LUDWIG van BEETHOVEN (1770-1827) Piano Concerto No 3 in C minor, Op 37 (1800-1803)

i. Allegro con brio    ii. Largo     iii. Allegro

As the foremost pianist of his day and already flexing his compositional muscles Beethoven was inevitably going to compose vehicles for his own performing genius. By 1800 he had composed eleven of his eventual complete cycle of 32 piano sonatas, including the famous Pathétique, Op 13 (1798), together with the first two piano concertos, the Second in B flat, Op 19, written first, (1795), but published second, and the First in C major, Op 15, (1800), carrying the piano concerto genre beyond the perfection of Mozart into new territory.

The young composer had made an extensive study of the piano works of Mozart and was fully aware that he was the composer to carry the torch forward. In particular he greatly admired Mozart’s tragic C minor piano concerto, No 24, K491, and its influence is clear in Beethoven’s own C minor concerto, his only minor-key piano concerto, at least in the first movement. In fact C minor became a talismanic key for him, Op 37 one in a line of major works in the key which include their own brand of Beethovenian anguish, including the Pathétique piano sonata, the Eroica Symphony’s Funeral March, the Coriolan Overture and the Fifth Symphony.

The date of composition of Op 37 has been open to some conjecture; it’s thought by the eminent Beethoven scholar Barry Cooper that the first sketches date back as far as 1796, although it’s most likely that it was largely written in 1800 at a similar time to the composition of Prometheus and of the First Symphony. What is known is that the premiere did not take place until 5 April 1803 with the composer himself as soloist despite the onset of his deafness; the Second Symphony was premiered in the same concert. In common with many of Mozart’s concerto premieres, and despite the fact that the body of the work was some three years old, Beethoven performed his solo part largely from memory; his turner-over for the evening, one Ignaz von Seyfried, later confirmed that the solo part in front of Beethoven consisted of little more than a collection of brief squiggles which reminded him of Egyptian hieroglyphics.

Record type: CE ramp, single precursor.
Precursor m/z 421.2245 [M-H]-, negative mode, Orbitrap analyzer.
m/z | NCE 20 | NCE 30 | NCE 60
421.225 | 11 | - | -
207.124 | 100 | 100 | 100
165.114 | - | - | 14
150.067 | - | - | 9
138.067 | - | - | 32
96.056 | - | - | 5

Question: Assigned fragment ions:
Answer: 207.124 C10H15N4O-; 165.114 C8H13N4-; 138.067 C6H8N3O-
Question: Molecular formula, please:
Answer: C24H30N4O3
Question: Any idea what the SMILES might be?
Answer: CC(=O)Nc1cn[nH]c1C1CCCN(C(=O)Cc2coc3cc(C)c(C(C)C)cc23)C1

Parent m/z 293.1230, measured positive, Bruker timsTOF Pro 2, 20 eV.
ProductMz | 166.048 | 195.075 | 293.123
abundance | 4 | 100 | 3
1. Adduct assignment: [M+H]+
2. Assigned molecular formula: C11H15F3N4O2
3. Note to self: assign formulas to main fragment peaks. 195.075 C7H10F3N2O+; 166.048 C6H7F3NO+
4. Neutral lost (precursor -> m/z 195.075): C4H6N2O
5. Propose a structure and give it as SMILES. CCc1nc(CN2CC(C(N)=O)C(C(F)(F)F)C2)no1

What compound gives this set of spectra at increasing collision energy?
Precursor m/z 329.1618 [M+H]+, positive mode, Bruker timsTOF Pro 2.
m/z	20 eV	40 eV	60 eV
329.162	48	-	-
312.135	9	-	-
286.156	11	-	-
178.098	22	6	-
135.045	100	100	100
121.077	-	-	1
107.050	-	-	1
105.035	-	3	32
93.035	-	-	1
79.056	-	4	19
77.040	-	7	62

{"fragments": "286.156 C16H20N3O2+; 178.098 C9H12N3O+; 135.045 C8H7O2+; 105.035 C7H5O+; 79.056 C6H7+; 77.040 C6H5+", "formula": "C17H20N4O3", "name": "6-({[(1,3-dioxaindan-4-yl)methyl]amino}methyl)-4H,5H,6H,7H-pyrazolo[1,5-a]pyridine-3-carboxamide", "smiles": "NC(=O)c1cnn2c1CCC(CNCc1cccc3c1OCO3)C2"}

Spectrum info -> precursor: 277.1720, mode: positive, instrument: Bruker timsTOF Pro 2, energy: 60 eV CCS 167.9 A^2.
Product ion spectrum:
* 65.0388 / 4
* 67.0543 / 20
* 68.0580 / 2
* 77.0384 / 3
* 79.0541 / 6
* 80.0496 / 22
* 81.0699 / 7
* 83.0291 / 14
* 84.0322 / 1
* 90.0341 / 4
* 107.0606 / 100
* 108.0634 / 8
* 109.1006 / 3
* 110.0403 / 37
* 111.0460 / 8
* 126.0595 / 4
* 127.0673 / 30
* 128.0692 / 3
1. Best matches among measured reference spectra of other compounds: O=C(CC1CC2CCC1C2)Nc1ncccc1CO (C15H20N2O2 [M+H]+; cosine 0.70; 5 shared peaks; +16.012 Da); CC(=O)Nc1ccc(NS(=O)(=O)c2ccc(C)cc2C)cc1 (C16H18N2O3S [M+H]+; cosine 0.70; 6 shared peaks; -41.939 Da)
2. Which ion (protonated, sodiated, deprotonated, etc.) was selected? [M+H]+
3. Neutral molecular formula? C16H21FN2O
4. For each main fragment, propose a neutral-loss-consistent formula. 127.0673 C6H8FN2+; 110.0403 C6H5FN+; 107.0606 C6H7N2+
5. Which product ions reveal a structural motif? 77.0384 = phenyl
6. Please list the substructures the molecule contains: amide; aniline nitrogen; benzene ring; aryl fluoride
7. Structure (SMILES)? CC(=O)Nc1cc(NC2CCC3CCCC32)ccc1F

Of course the solo part had definitely been crystallised by the time of the work’s publication in 1804, and included Beethoven’s own cadenzas, which remain the most commonly performed today. The concerto was dedicated to Prince Louis Ferdinand of Prussia, a great friend of Beethoven and a fine pianist and composer himself.

The hushed opening of the Allegro con brio sets an atmosphere of quiet menace, promising an orchestral introduction of volatility. The first extended forte brings a taste of the major key, but it doesn’t last long. The second subject, however, brings a more classical duet in the major between the first clarinet and first violins over a lyrical accompaniment. The end of the orchestral exposition brings a challenge to the piano which is accepted forthrightly, and the solo part leads a second exploration of the main themes, but seems intent on calming some of the angst of the first. The development is largely reflective, then the recap carries us to Beethoven’s cadenza — here the piano pulls no punches, acknowledging the more trenchant aspects of the movement; the coda begins sublimely with the piano quietly floating descending arpeggios over hushed, sustained chords and purposeful timpani, but brings us shortly to a suitably turbulent ending to the movement.